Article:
Our healthcare and business law firm often represents medical practices, including primary care practices, specialty practices, med spas, and IV hydration clinics, in the initial set up phase of the business. Related to questions about the Corporate Practice of Medicine (“CPOM”), a common question we are asked is: “Do I need an MSO”? This is not always an easy question to answer. There are many reasons why an MSO may be a useful tool for your practice. For instance, it may reduce the risk of violating your state’s CPOM doctrine, it may increase regulatory compliance, or it may assist you in exit planning. This post specifically focuses on how MSOs may be useful in the context of the CPOM doctrine. If you have medical practice set up or CPOM/MSO questions or would like to discuss this blog post, you may contact our healthcare and business law firm at (404) 685-1662 (Atlanta) or (706) 722-7886 (Augusta), or by email, email@example.com. You may also learn more about our law firm by visiting www.hamillittle.com.
Two facts about MSOs and Med Spas:
Fact 1: Most med spas and IV hydration clinics offer services defined as the practice of medicine and, thus if there’s a CPOM doctrine in your state, it’s likely triggered.
If you own a med spa or IV hydration clinic, I can almost guarantee you are offering services that are considered the practice of medicine. We all are probably aware that treatments like Botox and fillers are considered the practice of medicine, but other services are not so clear and determining the answer differs state to state. Some states define medicine to include anything that penetrates the dermis layer of healthy skin, which covers esthetic services like dermaplaning (hello, Georgia!). Some states include cryotherapy and other non-ablative lasers (Hi, Alabama!). Some states leave the definition ambiguous and hope you guess right (very kind of you!) And many states include IV hydration therapy in their definition of medicine (looking at you, South Carolina!). Some states are public about these stances, publishing advisory opinions on the matter. With other states, our firm has gained a better understanding of the scope of medicine through private correspondence with medical board attorneys. At any rate, it’s not always easy to know what falls under the practice of medicine, but most med spas and IV hydration clinics we have worked with offer medical procedures. As such, most med spas and IV hydration clinics must consider CPOM implications on the ownership of the business.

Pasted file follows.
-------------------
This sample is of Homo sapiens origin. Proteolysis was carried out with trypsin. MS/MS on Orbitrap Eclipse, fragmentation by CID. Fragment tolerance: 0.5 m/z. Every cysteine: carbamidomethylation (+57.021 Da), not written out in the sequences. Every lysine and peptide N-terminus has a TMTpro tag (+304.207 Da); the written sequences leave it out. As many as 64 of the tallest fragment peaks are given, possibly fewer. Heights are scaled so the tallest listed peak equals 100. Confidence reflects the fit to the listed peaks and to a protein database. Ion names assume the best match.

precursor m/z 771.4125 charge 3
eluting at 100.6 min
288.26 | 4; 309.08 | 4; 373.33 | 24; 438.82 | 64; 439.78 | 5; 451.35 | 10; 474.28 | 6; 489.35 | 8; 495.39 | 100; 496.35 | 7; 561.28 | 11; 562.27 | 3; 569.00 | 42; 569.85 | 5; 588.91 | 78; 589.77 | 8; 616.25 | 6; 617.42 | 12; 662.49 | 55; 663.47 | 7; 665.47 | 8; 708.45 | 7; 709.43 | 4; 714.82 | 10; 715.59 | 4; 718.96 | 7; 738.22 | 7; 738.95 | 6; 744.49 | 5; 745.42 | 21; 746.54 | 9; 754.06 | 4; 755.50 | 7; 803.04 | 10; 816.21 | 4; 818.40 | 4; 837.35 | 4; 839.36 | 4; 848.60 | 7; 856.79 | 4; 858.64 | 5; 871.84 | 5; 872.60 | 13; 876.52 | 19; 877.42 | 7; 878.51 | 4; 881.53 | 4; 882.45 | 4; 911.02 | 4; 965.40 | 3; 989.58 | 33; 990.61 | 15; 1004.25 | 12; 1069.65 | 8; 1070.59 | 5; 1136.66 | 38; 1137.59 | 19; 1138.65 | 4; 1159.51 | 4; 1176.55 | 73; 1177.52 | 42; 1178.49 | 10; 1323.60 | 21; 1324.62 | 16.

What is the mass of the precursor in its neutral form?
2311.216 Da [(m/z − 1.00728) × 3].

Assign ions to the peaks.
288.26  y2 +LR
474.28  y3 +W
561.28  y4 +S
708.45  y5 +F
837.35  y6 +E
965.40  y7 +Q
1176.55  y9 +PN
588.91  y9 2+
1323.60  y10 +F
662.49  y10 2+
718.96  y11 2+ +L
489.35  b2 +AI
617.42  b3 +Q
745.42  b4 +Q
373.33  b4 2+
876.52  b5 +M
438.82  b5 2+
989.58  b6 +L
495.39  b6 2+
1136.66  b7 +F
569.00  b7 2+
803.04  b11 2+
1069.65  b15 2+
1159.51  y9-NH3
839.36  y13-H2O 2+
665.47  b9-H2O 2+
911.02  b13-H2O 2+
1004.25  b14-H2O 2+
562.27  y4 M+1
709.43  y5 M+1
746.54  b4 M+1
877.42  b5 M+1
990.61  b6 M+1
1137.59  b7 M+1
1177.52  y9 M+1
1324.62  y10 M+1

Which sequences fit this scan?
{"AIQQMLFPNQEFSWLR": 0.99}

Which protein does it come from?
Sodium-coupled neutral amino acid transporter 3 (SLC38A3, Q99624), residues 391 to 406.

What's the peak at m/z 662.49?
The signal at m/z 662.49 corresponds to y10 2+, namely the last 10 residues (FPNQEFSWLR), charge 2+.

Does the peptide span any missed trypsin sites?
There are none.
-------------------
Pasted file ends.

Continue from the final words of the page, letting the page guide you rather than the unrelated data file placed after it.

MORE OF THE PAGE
Fact 2: If you are a non-physician owner of a med spa, MSOs may be helpful if your state’s CPOM doctrine places restriction on non-physician ownership.
For more about the CPOM doctrine, please review our previous blog post (3 Initial Questions to Determine if the Corporate Practice of Medicine (CPOM) Doctrine is Relevant to Your Medical Practice). If you understand the CPOM doctrine, then your next question may be: “So I can’t own a med spa if I am not a physician and I live in a strict CPOM doctrine state?” The answer is yes and no. The MSO model may help you, as a non-physician, own a business that is separate from and provides services to the medical practice. It can be a complicated arrangement, and I will only provide a high-level introduction into the topic in this blog post. A forthcoming blog post will dive deeper into MSOs. For now, though, here’s a general overview of the MSO model.
Essentially, each medical practice includes many components, including the actual practice of medicine, administrative functions, human resources, asset ownership, financial management, billing and collecting, etc. In the MSO model, you break the medical practice into two discrete businesses: The Physician Entity and the Management Services Organization. The Physician Entity provides medical care and is in charge of all the medical decisions, including hiring and firing other medical providers and allied health professionals. The MSO can engage in any number of the non-medical tasks. An easy way to understand the concept is to think of the MSO as doing everything else—performing all administrative functions, billing and collecting, marketing, providing office staff, etc. The arrangement between the Physician Entity and MSO is carefully crafted through a Management Services Agreement (MSA), which is simply a contract that says who does what and how each business is paid. A forthcoming blog post will dive into the MSO model further, but I hope this overview is useful to understand the purpose of the MSO in the CPOM context.
If you have medical practice set up or CPOM questions or would like to discuss this blog post, you may contact our healthcare and business law firm at (404) 685-1662 (Atlanta) or (706) 722-7886 (Augusta), or by email, firstname.lastname@example.org. You may also learn more about our law firm by visiting www.hamillittle.com.
*Disclaimer: Thoughts shared here do not constitute legal advice.